I always make my students read Andrew Grace’s “Y,” and they always hate it at first. Because undergrads are undergrads and are hung over approximately one hundred percent of Monday and Wednesday mornings. Even the enthusiastic ones balk at the shores of poetry like water-shy horses.
They really hate it when I make them read it aloud.
“Whiruva forty-five ay cee…”
I let them read through it once, and they do so flatly, approaching deadpan. And then I ask them what it means. What is it about?
Nothing. They stare at me.
All right, then. What happens?
Silence. I threaten them with jumping jacks.
Then, a voice.
“A cow gets hit by a train.”
Perfect! A place to start. A cow is hit by a train, yes. Where?
In the country.
Whirr of a .45 ACP. Train-pierced gloss
of a day’s last light.
The train was our
How did she get there?
She got out of her pasture. Someone left the fence open.
Left it open by accident, or on purpose?
Maybe—? The first theory: a careless son. Another: a local boy, making trouble.
acquitted by an anonymous
boy of her fence
rocked her dense body
–motion like knuckles rolled
in the clenched and unclenched
fist of one who is testing
the after-pain of
recoil after re-
coil, calm the shot-bucked barrel—
past the chapped crops
and mustered her
mass onto the tracks.
I show them the cow. “She doesn’t just walk, right?” I say. “She musters her mass onto the tracks. She musters—“ I rock my (admittedly large) body across the classroom floor, “—her mass onto the tracks.” My students are always too mortified to smirk or do anything besides a stare.”She’s rocking, right? Her dense body.” And, teaching in Iowa, I can ask the classroom if someone has ever shot a shotgun and I ask them about the clenched and unclenched fist, the pain after the gun has jerked back. They make the motion with their fingers, and I do it too, and lumber for effect. A few smiles, now. Rocking, mustering mass. Dense body. The tracks. The tracks.
“The sun is setting, right? The crops are chapped, yes? What does that mean?”
Sunset, they say. Chapped, and someone says, lips, and someone else says, drought, and still another says, late summer. Then a brief squabble about late summer versus autumn.
And remember the beginning of the poem, I say. What’s coming?
By then, they are beginning to see it. They always do.
in the farmhouse’s hush
heard the impact of cow
and train. I went with my father—
she was all
and wilderness. She wailed.
And the speaker, the child? The gore, the exposure, the wounded, baying animal.
In the dark tent of our
attention, we lanterned
Or else. I turned.
Echoed cordite reported
a mercy shot.
The dark tent of our attention. Two figures, father and child, twin sides of still and temporary quiet, their witness the only light. The child looks away. The sound tells her what has happened, and for once, she understands.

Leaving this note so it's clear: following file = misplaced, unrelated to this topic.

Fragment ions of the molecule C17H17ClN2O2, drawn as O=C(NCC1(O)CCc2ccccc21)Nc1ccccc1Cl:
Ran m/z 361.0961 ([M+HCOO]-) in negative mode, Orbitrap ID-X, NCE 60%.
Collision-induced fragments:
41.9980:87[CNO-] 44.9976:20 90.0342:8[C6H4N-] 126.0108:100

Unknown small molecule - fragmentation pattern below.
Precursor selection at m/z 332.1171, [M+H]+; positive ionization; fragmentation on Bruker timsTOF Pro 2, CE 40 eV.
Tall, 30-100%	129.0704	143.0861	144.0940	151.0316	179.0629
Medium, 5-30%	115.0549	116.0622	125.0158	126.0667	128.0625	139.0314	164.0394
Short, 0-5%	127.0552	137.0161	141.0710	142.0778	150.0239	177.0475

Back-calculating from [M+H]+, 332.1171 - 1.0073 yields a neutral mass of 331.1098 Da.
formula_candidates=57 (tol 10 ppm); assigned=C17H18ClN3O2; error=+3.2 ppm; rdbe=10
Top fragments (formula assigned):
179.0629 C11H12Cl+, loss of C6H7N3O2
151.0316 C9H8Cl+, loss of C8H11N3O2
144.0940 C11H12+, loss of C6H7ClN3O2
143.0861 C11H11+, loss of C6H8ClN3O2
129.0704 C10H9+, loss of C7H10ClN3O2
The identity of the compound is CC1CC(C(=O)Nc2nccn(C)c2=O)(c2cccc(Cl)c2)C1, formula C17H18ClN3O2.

What I do not tell my students: that I met Andrew Grace’s sister-in-law in a post office in Berkeley, not that many years ago but in a different sort of life. I had envelopes destined for MFA programs pulled tightly to my chest. The old building was crowded, and the number being called by the annoyed row of post office employees was over fifty from my ticket, crumpled tightly in my sweaty fingers. We shared a wooden bench and she told me about Andrew’s poetry, and when I heard about the Illinois countryside that inspired his collection, I went out and bought it and carried it with me to the Midwest. I do not tell my students that I revisited the poem again after I had to put my dog Oliver to sleep, having just moved to Iowa days before, in the thick swell of late summer, and cried ruinous tears into the pages, warping them. I do not tell them how, like “Y’”s child speaker, I wanted to turn away. I do not tell them that I would have given everything to have my father there.
I ask them about the title. What could it mean? They are ready, they are so ready.
A question a child asks a parent.
A diverging path.
The interpretations spin out of them, faster and faster, and soon they are ignoring me and shouting everything that the Y could be.
The box you tick to accept something.
A child’s slingshot.
The pick of a fence.
And the shape of the poem?
The river, they say. The train. A path. Time. The way the cow wandered.
You move down the river and you ask why. The train whirs across the countryside and goes left instead of right. The child begins to understand what adults must do and does her best to meander toward adulthood, rather than run.
All of them, any of them, yes, yes, yes.